In an era of smaller, more elusive game, the dog’s matchless sense of smell and silent tracking abilities paid rich dividends when the hunter was pursuing forest deer or small rodents. A well-trained hunting dog could flush waterfowl and recover shot prey from lakes and rivers. Today, there are numerous breeds of “hunting dogs” (among them hounds, retrievers, and terriers) or gun dogs. Some dogs track game by their scent. “Sight hounds” are breeds, such as whippets, that have acute sight and can run fast. They course prey from a distance, pursue, and kill it. Spaniels are adept at flushing out game for a hunter, while terriers are skilled at locating dens and capturing bolting inhabitants. Retrievers are excellent swimmers, which makes them ideal for retrieving waterfowl as well as birds on land. All these breeds, and many others, result from selective breeding by their owners.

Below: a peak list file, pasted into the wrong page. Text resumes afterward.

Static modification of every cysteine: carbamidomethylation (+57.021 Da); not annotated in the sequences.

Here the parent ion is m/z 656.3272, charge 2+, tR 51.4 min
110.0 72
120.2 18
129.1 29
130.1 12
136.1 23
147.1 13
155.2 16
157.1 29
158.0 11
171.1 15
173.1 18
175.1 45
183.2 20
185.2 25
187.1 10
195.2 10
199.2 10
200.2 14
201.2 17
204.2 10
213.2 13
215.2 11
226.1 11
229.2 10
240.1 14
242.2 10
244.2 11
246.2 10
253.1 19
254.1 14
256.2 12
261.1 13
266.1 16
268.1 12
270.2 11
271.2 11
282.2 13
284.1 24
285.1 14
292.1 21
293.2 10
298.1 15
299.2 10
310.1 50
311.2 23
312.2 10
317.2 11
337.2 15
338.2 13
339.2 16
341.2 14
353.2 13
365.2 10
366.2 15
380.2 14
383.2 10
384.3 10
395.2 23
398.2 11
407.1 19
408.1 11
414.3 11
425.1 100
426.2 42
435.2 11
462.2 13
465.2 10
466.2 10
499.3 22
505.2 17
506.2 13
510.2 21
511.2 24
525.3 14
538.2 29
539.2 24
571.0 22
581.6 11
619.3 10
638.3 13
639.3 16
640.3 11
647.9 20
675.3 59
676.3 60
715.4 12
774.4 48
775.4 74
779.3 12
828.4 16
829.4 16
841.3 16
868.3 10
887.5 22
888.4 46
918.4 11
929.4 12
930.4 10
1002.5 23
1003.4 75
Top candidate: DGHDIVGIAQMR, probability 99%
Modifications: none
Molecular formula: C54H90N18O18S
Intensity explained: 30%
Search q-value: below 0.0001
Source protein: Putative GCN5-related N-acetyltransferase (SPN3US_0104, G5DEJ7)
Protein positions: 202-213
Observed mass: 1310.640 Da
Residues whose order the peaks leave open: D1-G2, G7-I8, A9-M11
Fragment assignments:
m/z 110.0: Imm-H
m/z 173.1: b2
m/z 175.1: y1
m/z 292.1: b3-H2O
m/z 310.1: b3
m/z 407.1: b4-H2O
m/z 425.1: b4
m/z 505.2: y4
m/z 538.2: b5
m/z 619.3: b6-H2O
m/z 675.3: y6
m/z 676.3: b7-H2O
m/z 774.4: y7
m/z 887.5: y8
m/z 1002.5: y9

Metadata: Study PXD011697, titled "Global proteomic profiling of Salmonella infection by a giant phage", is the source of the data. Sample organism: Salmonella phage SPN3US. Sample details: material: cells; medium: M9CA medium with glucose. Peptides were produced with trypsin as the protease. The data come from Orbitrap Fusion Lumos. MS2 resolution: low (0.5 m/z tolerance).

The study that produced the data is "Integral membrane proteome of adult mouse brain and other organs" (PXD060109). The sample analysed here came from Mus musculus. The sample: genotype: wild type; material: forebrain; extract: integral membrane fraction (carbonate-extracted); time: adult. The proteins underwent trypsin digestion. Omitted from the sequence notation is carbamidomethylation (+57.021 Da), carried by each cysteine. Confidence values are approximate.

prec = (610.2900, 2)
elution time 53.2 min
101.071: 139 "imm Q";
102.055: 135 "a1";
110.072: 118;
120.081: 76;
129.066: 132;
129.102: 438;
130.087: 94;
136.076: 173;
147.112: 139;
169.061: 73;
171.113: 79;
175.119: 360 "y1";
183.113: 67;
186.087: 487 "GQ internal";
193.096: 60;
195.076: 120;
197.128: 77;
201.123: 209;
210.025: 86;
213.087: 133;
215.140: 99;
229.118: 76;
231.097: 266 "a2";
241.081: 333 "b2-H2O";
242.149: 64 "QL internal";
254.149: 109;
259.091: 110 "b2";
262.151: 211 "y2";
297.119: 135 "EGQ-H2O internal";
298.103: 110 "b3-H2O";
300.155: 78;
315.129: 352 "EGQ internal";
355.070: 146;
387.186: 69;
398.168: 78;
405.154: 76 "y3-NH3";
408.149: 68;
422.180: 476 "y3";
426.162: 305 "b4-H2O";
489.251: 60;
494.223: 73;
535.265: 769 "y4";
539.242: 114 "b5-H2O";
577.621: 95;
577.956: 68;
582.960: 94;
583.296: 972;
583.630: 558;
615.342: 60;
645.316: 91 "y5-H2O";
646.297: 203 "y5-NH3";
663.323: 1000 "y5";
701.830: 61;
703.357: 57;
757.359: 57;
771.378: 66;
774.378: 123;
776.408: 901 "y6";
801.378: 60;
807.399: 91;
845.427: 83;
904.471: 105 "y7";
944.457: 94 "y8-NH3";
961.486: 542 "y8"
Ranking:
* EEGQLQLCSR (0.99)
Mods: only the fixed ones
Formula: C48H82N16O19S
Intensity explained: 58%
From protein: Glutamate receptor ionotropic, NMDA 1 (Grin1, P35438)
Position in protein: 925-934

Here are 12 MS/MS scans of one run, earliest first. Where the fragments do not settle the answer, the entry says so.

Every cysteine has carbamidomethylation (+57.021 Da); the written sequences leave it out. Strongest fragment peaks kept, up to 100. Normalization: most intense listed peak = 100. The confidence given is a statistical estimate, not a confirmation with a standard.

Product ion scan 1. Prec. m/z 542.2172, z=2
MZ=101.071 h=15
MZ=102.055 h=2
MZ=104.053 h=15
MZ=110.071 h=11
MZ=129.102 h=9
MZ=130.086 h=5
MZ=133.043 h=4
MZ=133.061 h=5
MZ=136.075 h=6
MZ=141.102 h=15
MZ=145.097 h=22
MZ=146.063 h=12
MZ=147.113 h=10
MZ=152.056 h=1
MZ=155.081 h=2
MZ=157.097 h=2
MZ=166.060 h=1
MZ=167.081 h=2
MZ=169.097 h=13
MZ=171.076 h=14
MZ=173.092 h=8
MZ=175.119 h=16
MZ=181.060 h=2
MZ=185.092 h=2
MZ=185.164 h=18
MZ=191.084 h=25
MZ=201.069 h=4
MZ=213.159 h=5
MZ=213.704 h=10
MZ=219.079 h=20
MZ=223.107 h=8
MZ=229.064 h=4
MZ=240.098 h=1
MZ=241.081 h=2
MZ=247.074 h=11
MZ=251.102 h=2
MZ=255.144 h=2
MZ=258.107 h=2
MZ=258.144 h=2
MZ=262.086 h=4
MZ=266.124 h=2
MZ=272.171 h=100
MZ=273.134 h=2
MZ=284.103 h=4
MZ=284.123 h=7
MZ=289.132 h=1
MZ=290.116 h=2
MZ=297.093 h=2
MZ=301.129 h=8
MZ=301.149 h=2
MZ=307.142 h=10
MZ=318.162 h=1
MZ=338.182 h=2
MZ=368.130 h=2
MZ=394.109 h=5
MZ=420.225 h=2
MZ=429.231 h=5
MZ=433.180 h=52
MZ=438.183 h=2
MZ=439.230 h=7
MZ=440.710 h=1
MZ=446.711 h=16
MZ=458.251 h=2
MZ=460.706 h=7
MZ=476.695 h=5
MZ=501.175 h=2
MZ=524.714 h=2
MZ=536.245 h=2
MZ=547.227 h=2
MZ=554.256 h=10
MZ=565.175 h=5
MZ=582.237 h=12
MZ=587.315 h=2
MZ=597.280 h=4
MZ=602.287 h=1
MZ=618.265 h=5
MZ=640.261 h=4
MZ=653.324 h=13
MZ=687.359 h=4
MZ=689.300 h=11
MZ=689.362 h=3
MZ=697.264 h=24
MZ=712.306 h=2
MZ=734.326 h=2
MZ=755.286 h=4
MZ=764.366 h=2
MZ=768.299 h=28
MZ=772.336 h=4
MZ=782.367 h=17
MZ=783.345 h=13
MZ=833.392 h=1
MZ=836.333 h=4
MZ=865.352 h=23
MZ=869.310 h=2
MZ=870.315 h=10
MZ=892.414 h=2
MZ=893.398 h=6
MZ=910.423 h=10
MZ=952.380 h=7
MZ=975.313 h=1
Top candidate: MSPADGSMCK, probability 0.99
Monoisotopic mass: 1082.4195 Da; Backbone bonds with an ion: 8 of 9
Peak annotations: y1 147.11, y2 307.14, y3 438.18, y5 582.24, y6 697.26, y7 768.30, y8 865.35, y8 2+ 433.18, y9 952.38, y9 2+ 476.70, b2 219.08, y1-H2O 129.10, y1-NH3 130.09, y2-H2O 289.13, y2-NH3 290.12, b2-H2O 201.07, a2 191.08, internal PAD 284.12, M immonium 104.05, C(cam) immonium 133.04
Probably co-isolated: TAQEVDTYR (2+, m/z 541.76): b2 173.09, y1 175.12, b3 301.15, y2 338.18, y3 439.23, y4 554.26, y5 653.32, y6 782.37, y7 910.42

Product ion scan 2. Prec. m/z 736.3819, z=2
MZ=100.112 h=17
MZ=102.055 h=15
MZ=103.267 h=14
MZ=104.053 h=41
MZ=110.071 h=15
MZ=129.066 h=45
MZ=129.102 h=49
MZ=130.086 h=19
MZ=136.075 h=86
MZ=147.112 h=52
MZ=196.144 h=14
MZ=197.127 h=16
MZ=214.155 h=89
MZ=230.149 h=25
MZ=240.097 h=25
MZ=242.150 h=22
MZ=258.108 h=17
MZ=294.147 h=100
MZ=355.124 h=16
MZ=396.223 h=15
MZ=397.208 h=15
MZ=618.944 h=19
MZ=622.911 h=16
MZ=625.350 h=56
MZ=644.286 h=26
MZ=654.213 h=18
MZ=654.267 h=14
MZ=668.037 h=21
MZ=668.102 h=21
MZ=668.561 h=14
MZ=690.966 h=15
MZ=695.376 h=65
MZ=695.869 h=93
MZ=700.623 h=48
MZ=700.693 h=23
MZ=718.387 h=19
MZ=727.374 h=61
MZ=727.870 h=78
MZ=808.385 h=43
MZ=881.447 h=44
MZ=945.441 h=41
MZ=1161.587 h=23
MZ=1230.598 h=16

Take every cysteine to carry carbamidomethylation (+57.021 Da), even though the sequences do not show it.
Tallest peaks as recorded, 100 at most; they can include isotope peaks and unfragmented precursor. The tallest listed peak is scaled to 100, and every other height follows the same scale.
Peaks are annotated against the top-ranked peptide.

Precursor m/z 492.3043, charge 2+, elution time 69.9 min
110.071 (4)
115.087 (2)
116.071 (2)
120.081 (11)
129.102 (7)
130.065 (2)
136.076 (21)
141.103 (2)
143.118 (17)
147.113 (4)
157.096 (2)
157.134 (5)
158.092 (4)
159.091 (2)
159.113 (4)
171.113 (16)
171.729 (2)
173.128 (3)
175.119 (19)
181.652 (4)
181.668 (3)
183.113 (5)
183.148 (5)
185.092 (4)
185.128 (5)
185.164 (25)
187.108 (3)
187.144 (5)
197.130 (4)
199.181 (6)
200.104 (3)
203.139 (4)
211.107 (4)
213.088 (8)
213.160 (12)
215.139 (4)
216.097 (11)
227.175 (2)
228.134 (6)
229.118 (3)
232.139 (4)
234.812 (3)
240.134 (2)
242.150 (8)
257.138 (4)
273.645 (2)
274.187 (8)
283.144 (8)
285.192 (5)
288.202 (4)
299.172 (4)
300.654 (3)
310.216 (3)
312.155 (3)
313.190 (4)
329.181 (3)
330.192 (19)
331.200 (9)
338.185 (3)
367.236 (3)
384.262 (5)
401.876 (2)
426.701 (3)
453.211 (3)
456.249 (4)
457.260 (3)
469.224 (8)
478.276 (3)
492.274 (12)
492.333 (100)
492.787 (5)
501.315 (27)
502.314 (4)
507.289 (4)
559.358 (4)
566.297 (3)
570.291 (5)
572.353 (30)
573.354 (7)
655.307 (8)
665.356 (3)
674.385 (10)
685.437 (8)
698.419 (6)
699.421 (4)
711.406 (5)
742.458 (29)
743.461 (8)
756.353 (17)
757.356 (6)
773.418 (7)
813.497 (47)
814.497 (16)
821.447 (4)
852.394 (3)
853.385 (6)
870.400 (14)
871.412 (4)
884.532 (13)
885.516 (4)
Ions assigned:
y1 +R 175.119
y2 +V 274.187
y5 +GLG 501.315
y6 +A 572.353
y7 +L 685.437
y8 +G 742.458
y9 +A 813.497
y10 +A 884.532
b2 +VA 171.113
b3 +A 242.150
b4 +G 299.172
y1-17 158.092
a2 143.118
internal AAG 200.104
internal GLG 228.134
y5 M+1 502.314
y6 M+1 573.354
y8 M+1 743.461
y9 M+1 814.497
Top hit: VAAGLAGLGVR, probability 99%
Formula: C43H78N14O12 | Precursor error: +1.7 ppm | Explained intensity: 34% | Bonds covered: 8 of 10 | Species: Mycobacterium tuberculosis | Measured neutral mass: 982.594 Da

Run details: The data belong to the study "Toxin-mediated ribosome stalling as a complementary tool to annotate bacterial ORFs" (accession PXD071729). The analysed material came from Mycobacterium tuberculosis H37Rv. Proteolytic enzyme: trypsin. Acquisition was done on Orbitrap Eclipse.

There were, of course, none of these breeds twelve to fifteen thousand years ago, but constant association with hunters and patient training, almost certainly using rewards, would have adapted dogs into a useful tool for the hunt. The key word may be companion , for it seems unlikely that dogs did much of the killing. A hunter would have known his dog intimately and as well as, if not better than, his quarry. He would have recognized the telltale signs when the dog sensed a deer or some other hidden quarry, even a bear. However, in a world where more and more food came from birds of all kinds, especially waterfowl, dogs would have been invaluable for retrieving kills made among dense thickets or on the water. The hunters must have trained their dogs to remain under control, to wait quietly when sent to retrieve. Animals with “soft mouths,” who were willing to please and obey, would have been ideal for retrieving game unharmed, without consuming it at once. Sometimes they would have watched the bird fall. At others, they would have listened for directions from the hunter, who would have stayed on shore as the dog swam into deeper water. The reward back at camp would have been, perhaps, a bird or parts of the quarry.